While the 1980's and 90's brought a vast array of culinary trends that both came and went within a short time, there are some basic ideas that stuck for all future culinarians. Healthy and/or organic, and now sustainable food has a definite niche. Ethnic cuisines are boundless and anyone has licence to interpret, and mix different cuisines even in most the horrible and dishonorable ways. The number of courses in a meal is a direct correlation to the quality of a meal, and the most realistic way to accomplish this is to make things very small while applying the optical allusion that things stacked high look bigger than they really are.
The Spanish culture has an interesting, but not isolated idea that eating small plates of food while drinking and socializing is a good thing. By the late 90's this idea collided with the crashing popularity of Haute Cuisines 25 course tasting menu and with in a few short years we have the most popular trend in American dinning, tapa. Follow this slippery slope, and suddenly, any Filipino, Korean, and Creole dribble or roll-up is a tapa. Unless it’s a meze (Turkish) or cichetti (as in Venice). With the absolute rage of Asian fusion in the air, many American restaurants who didn’t want to get cornered into roasted red pepper and olive tapa, renamed the whole concept as, "Small Plates" and that brings us up to 2007.
There are many question that need to be addressed at this point. More directly there are questions about how this idea of small plate, that we are going to define soon, will interact with the Cleveland working mans idea of meat and potatoes as a solid meal, something no one can deny. Who’s to profit most when you look at the economics of the small plates phenomenon? Finally, how long can it possibly last.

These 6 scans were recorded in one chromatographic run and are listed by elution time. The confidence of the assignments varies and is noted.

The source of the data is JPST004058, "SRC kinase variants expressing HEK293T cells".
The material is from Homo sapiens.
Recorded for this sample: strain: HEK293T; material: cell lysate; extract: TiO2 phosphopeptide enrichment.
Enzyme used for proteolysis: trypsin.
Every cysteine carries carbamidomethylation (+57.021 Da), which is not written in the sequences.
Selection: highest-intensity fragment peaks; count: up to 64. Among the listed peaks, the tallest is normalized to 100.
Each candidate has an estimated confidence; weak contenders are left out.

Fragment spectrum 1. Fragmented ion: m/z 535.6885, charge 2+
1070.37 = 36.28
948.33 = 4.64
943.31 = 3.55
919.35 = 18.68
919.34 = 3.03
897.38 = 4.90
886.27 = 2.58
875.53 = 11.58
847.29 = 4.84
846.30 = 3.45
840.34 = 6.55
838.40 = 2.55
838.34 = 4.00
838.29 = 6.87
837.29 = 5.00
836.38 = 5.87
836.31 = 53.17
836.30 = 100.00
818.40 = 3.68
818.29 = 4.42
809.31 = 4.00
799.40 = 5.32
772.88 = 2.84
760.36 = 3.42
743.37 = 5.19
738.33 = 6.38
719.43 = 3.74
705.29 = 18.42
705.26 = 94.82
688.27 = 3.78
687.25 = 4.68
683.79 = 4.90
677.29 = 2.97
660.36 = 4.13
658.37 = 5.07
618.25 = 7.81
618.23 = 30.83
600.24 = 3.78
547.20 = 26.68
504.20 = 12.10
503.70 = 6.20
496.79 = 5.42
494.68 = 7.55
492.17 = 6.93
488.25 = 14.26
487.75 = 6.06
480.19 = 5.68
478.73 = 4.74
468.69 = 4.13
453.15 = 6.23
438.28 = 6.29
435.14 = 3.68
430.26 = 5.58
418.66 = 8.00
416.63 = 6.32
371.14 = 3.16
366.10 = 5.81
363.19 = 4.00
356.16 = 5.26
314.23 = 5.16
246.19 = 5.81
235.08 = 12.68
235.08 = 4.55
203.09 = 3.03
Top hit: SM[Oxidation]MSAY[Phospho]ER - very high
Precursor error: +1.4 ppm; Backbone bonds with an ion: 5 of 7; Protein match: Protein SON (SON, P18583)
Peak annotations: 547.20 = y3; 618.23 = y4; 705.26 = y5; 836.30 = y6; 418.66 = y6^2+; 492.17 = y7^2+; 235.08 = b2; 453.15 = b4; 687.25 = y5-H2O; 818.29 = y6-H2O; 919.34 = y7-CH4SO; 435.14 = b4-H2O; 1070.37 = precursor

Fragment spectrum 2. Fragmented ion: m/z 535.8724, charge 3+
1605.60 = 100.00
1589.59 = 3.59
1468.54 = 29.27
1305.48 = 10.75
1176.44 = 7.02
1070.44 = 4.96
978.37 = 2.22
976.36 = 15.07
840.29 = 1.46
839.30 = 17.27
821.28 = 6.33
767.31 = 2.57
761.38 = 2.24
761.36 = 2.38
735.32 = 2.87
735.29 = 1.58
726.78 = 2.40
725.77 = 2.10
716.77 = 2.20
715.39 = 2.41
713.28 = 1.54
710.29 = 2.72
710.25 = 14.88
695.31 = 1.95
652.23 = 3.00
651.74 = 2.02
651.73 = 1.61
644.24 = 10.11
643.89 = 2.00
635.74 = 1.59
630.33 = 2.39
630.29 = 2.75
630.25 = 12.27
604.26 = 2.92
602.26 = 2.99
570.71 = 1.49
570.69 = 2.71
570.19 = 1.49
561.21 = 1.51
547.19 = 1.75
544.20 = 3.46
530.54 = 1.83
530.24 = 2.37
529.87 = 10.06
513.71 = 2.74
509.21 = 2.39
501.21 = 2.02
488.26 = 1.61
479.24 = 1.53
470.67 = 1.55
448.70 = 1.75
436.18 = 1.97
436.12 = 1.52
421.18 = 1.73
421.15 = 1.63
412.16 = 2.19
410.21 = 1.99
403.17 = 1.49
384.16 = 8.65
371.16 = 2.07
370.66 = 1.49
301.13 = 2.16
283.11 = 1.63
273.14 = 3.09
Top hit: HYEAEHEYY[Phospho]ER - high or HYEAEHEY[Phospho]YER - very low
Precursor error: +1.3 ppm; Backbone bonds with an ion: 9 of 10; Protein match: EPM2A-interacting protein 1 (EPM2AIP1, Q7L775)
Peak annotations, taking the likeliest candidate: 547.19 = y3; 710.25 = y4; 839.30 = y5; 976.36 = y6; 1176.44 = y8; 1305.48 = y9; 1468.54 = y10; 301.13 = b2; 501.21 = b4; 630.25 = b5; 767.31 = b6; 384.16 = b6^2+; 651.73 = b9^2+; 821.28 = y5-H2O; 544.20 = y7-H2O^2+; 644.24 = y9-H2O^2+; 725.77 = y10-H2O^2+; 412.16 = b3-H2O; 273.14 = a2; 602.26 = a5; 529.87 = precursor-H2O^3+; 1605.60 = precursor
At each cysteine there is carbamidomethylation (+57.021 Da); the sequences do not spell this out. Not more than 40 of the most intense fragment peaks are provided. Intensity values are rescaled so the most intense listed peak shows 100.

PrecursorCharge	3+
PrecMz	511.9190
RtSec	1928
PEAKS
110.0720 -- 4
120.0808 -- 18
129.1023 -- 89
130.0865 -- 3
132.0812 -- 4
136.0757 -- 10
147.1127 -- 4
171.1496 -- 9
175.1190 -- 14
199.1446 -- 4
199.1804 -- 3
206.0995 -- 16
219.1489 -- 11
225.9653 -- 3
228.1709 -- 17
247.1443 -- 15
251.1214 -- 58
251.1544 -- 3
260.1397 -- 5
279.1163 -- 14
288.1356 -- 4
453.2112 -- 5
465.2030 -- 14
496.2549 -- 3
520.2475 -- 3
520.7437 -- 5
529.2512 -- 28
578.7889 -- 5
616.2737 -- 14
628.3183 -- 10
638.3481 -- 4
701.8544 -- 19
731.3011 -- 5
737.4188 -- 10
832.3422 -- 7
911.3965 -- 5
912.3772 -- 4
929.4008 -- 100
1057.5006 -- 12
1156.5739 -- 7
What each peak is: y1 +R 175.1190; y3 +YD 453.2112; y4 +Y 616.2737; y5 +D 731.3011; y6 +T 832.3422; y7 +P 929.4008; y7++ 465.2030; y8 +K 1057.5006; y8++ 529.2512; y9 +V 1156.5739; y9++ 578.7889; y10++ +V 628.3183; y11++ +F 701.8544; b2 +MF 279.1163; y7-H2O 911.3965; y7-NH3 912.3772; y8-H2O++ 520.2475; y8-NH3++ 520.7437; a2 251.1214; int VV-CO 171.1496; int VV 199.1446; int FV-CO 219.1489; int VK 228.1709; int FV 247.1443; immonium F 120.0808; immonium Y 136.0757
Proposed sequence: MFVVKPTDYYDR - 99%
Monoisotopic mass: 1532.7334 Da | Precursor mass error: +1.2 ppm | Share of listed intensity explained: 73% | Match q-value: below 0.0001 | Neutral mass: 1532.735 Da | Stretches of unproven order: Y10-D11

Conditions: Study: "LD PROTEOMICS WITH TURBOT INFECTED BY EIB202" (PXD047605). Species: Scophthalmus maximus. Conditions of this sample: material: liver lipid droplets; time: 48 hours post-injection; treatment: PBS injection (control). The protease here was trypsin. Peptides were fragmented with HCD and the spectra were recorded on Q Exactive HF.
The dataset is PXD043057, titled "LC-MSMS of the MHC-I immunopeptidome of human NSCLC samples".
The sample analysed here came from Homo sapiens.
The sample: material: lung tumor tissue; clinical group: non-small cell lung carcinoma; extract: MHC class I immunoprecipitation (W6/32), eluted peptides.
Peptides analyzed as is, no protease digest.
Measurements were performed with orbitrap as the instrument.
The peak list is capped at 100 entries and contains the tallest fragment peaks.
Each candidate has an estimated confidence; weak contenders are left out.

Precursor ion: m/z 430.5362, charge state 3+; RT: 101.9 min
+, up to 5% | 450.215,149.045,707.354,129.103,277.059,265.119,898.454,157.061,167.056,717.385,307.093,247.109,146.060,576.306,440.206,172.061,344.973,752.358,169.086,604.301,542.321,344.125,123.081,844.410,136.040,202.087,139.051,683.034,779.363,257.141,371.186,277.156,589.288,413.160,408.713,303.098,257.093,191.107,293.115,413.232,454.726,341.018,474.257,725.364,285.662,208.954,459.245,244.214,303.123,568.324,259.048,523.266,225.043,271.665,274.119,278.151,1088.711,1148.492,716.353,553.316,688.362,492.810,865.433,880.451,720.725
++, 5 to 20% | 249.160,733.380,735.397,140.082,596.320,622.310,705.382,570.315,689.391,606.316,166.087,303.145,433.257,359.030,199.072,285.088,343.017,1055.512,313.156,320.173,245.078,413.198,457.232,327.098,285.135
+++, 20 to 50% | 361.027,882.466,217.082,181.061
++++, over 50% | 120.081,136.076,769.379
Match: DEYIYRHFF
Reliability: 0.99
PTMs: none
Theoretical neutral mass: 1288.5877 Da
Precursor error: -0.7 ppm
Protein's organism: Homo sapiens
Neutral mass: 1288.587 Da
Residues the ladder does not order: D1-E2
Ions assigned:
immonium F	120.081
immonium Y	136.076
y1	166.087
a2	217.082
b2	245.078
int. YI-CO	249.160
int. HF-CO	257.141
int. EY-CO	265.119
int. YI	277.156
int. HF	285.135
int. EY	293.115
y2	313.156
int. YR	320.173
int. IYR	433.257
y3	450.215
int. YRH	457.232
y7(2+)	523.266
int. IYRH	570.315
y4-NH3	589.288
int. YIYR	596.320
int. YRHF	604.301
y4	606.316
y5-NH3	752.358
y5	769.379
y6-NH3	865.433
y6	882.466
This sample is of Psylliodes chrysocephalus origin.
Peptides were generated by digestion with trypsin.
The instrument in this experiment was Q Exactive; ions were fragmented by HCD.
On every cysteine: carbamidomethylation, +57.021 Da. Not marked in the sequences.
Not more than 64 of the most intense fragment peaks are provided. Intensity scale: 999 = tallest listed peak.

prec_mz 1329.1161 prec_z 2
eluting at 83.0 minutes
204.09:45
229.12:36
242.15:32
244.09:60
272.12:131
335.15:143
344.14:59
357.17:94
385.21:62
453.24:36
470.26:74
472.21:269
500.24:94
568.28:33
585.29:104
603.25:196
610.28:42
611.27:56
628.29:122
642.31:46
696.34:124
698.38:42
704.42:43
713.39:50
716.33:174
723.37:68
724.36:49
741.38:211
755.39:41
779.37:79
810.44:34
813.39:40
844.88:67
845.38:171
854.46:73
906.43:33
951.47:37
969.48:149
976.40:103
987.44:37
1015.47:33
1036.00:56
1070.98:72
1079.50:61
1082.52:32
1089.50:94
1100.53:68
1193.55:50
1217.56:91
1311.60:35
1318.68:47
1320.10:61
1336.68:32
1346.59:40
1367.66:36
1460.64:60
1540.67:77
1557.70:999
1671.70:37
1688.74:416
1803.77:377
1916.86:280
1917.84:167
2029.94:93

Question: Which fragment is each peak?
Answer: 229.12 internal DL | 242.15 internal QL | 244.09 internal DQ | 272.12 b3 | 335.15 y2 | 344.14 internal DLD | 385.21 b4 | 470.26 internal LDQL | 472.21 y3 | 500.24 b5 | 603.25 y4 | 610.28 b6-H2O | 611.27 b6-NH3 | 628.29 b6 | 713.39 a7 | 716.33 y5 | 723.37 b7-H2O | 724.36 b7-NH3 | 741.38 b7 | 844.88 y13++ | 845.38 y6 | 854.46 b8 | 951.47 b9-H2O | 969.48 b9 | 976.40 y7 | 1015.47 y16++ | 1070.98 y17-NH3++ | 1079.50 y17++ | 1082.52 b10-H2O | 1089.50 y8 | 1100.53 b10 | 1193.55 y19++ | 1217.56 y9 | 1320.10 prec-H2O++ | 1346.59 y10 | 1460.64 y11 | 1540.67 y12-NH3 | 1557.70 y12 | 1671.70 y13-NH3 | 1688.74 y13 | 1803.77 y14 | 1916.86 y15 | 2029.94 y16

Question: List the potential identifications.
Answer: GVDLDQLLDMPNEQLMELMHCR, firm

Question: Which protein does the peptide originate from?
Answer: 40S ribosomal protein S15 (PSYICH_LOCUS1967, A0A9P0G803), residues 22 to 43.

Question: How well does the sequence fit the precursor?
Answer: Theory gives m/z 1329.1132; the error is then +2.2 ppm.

What is a ‘small plate’? There are many components to this question, such has the absolute size of the dish, and the food set upon it? The composition of the dish, is protein necessary, how about a sauce? Is the dish intended to be shared? How many plates would constitute a meal? How much does a plate cost? Then how much is this meal?
I’ve done some research and I’ve not found definite answers to these questions. I’ve reviewed a few dozen menus, mostly identical, and I’ve come up with the following conclusions based on this research and my experiences this past month dining out. A small plate is anything you purchase before dessert that is intended to be part of a multi course meal, including bread, butter, olives, chips or dip. The composition of small plates just like on a traditional menu can be divided up by common sense even when the words that describe them are not spaced accordingly. There are ‘salad’ small plates, ‘appetizer’ small plates for instance a plate of olives, and there are ‘main course’ small plates that contain a protein, starch, vegetable and a sauce. By no means are small plates miniature main courses, while the protein portion is usually a direct correlation, the rest of the dish is drastically reduced. This is to say a main course might contain 8 ounces of protein and 10 oz of starch and vegetables. A corresponding small plate would most likely have a half portion of protein, 4 ounces, accompanied by only 2 ounces of vegetable and starch. This seems to be a perceived value issue, since it is economially more efficient for the restaurant to load a plate with vegetables and starch. As for the overall size of the small plate I think that 3-4 ounces of protein is a good estimate. I’ve read that small plates are not at all intended to be shared, and should constitute only a few bites. The pricing of small plates is this, 5 courses at Muse, with 4 ounce wine pairing, $95, 65 without wine, 5 courses at Light Bistro cost $55, small plates at the Flying Fig are $9 each. At Light Bistro the range of prices went from $2 for a plate of olives, up to $12 for Shortribs, and at Muse the all small plate menu topped out with a $17 Lamb chop, and just to throw it in, Lolita happy hour pricing is $5 for half portions of some of there popular dishes, finally we can compare this to the Baricelli Inn grand tasting of 7 courses during the early 00's included a foie gras course, cheese course, intermetzo, fish, meat and dessert course which all cost around $110.